BEYOND THE MUDDLE: One Move to Make the Most of Moving On

I remember that feeling. That first little heart-stab as I slid into my desk chair the Monday after the IRCE. It wasn’t the dread of a Monday (no sarcasm, I love Mondays), it wasn’t the sad, creeping banality of the office, and it wasn’t the urgent scowl of an overstuffed inbox.

It was an inarguable, acute pain in my innards telling me, “Okay, that’s enough. You’re done here.”

For the five-plus months since then, I’ve been muddling through my professional responsibilities like one of Zyrtec’s allergy sufferers, keeping my days filled with tasks like tissues in pockets, wiping away the symptoms of alienation from my position— frustration, hopelessness, complacency.

Since five months qualifies me as an expert, here’s how I suggest that you do the muddle better than I did:

Figure out what you want to do instead.

Why? Because if you know what you’d rather be doing, there’s still the possibility that you could do it with your current employer, and maybe even in your current role.

Also: Experience. You’ll want more of that.

I didn’t figure it out. I maintained pre-conference course and speed, resumed day-to-day operations and management as if my inner sea change were a wave to ride out.

As a result, my entire personality failed — I got snappy, negative, defensive, and bored. No riding that wave.

Manage This New Thing

Let’s say you’re like me, and you’ve got an array of skills and responsibilities, but you’re spread too thin — not in the “I’m so busy, like, all the time!” way, but in the the “Sheesh, I’m pretty darn good at This New Thing and I like it an awful lot, why don’t I do more of it?” way.

Take on some extra projects involving This New Thing that you like best, back off your 120% effort on your other projects just a smidge, then leverage the ensuing awesome achievements in your lobby to do more of This New Thing. Note if/when the 80% effort seemed to work for the other stuff, or if X employee picked up your slack like a superstar, thus might be better suited for the tasks.

This could be your et voila! This could be all you needed. You can go on and love what you’re doing again.

Or you could be me.

Just keep doing This New Thing

Now you get to hear more about doing it the slow way, the June-July Me way.

I’m some sort of an all-in-one social and content machine, a T-shaped marketing generalist, if you will, so I had a ton of tentacle skills and responsibilities that I could have concentrated on, any one of which could have given me a better grasp on where I wanted to go.

Two weeks into my personality fail, I took three whole days off — first time in 16 months — to reach out with those tentacles.

I asked a lot of questions, invested myself in research, buckled down to figure out what hit me so hard.
Then I got busy on the user-centric content marketing and design that I was fascinated by, and I started putting my deep-dives into practice:
I crafted our first personas. I outlined a calendar of blog posts, email workflows and corresponding social for them. (No, we weren't doing that. Yes, I am a research-backed one man band, in this weird short-term). I set my sights and Sketch boards on our site’s usability, then a mobile outline, then microtext, then funneling customers. 

Now do Your New Thing for others.

Maybe you figured out how much you would rather be selling your company product to live customers, so you asked your boss to put you on the sales team for a few hot minutes, and it worked.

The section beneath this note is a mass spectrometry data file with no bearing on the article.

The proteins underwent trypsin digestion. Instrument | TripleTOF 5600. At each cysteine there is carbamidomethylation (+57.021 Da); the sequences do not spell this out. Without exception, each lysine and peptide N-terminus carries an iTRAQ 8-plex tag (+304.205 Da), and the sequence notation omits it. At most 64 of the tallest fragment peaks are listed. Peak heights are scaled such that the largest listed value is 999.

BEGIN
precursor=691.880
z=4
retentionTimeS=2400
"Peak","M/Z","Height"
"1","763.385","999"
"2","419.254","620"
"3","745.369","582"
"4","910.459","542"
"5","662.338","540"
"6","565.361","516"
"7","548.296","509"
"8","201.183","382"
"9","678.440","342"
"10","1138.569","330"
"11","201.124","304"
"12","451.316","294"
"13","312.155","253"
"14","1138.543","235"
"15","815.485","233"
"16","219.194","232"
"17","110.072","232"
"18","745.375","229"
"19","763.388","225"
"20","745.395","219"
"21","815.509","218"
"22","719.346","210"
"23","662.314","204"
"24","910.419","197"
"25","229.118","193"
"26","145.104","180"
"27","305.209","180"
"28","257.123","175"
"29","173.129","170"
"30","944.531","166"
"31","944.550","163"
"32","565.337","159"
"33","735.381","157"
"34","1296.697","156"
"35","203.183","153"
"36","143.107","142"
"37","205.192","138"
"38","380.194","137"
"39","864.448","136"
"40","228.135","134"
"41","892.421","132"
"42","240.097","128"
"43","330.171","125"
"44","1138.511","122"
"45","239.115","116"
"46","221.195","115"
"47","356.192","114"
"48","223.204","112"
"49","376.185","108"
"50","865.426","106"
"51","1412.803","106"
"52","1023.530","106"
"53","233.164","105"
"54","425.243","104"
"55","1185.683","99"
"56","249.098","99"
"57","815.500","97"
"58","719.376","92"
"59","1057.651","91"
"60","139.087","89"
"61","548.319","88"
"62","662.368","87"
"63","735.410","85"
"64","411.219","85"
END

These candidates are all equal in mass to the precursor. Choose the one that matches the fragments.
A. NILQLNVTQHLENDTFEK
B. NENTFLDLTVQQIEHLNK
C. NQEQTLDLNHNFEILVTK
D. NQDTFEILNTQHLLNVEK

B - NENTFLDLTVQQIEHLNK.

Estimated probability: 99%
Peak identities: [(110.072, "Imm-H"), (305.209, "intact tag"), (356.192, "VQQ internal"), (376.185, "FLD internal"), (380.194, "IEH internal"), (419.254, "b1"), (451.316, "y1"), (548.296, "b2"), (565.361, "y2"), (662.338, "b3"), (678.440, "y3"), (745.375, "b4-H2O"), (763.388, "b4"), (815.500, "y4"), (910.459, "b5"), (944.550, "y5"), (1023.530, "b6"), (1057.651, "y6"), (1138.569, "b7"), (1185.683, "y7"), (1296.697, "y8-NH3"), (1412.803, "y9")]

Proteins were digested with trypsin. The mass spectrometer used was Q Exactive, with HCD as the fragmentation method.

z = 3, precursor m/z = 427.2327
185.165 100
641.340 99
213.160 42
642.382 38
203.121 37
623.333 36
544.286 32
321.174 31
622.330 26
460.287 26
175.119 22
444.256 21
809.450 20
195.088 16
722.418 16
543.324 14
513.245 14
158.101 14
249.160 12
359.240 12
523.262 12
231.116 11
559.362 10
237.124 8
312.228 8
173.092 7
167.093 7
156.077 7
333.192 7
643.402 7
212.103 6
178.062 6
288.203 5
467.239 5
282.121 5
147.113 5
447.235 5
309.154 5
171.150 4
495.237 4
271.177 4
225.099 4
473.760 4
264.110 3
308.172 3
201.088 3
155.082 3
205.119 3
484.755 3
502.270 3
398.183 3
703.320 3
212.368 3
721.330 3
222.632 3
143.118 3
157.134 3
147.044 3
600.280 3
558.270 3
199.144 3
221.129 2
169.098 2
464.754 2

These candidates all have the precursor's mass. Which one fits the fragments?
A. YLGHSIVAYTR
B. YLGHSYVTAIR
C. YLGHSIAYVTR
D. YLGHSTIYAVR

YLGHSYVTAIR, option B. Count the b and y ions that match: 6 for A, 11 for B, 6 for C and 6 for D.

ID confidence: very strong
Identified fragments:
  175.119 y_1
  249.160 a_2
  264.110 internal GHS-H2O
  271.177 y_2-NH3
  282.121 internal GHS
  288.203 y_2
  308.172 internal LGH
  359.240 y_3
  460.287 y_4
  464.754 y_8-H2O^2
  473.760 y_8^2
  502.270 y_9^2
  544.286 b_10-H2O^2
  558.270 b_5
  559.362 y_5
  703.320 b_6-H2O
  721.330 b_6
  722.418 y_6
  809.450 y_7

Hip-hip hooray! You sold like a star! Everyone patted you on the back, rainbows burst with shiny gold coins!

Then your congratulatory boss told you to head right back to your cubicle to hit those spreadsheets again, because they piled up while you were away.

Some companies are dependent upon rigidity.

Understand that they didn’t hire you for your This New Thing capabilities, and, as it turns out, they plain don’t need ‘em or can’t afford them.

TOUGH TRUTH: Widgets sell on ugly websites. Expensive doohickeys are still added to horrific, laborious cart processes.

As long as paying customers make it to the end (those, poor, tortured folks), your company may just want you to keep the lights on.

I welcome you to August-September Me Land.

We have one rule here, and it’s thematic:

Keep doing It.

Don’t quit your day job, because you’re not an irresponsible child and you know that we all have to do things that we don’t want to at times. We’re moving past a muddle here, not setting fire to professional standards.

Instead, involve your New Thing — I’m still recreating our old content posts, rooting out spam-tasmically keyworded pages, and soliciting user feedback because it keeps me sane and focuses my brain on the kind of skills that I’d rather be building. In tiny, small corners, I'm creating the kind of experience I’d rather our customers had.

You’re going to have to make serious effort wherever you go, the trick is to make that effort with genuine belief behind its purpose.

Look at who’s doing what you want to be doing really well. Use their product/service, stalk their team on Twitter, define your possible contributions. Make a fair assessment of your ability to fill a role there.

Then apply. Apply with heart. Follow-up like a school kid gunning for an A.

What’s the worst that could happen? They’ll think you’re super-interested? A geek for it? They’ll turn you down because you don’t have enough experience?


That’s the sound of someone continuing to polish the skills they need to knock socks off.

I’m doing My New Thing when I’m analyzing user stats, between meetings where I’m told that I don’t want to know what our users think of the site. I’m doing My New Thing when I send a hyper-generic email blast with secret versions for target users. 

Humblebrag: I’m doing My New Thing out of my own time and pocket, without support because I believe in it.

Warning, though: It’s only worked to make me a better human so far.